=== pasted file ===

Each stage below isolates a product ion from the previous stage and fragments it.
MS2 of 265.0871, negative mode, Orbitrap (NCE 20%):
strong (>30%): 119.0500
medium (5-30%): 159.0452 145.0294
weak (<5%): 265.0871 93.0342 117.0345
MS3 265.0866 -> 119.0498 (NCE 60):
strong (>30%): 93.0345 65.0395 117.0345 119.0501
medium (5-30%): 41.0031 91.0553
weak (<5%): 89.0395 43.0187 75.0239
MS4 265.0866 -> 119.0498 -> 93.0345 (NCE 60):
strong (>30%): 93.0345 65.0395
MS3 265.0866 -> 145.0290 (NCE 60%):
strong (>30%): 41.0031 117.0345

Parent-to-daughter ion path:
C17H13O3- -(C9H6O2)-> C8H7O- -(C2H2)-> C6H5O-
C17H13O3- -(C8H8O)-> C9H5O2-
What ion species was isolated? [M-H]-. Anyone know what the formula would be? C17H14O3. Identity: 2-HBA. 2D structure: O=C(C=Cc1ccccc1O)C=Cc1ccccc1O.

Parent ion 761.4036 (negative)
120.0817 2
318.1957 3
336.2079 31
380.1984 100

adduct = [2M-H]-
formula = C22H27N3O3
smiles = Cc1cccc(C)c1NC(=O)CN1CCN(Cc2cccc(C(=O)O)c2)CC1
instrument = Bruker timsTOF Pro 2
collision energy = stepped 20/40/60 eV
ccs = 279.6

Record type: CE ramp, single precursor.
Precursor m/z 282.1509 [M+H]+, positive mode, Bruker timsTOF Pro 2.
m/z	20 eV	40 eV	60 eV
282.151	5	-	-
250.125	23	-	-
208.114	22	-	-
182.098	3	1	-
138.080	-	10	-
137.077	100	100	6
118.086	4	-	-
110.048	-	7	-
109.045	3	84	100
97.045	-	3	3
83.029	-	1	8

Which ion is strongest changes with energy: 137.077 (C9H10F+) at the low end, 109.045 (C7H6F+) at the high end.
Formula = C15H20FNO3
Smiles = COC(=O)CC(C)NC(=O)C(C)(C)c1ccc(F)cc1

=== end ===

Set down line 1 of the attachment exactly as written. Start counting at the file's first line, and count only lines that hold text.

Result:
Each stage below isolates a product ion from the previous stage and fragments it.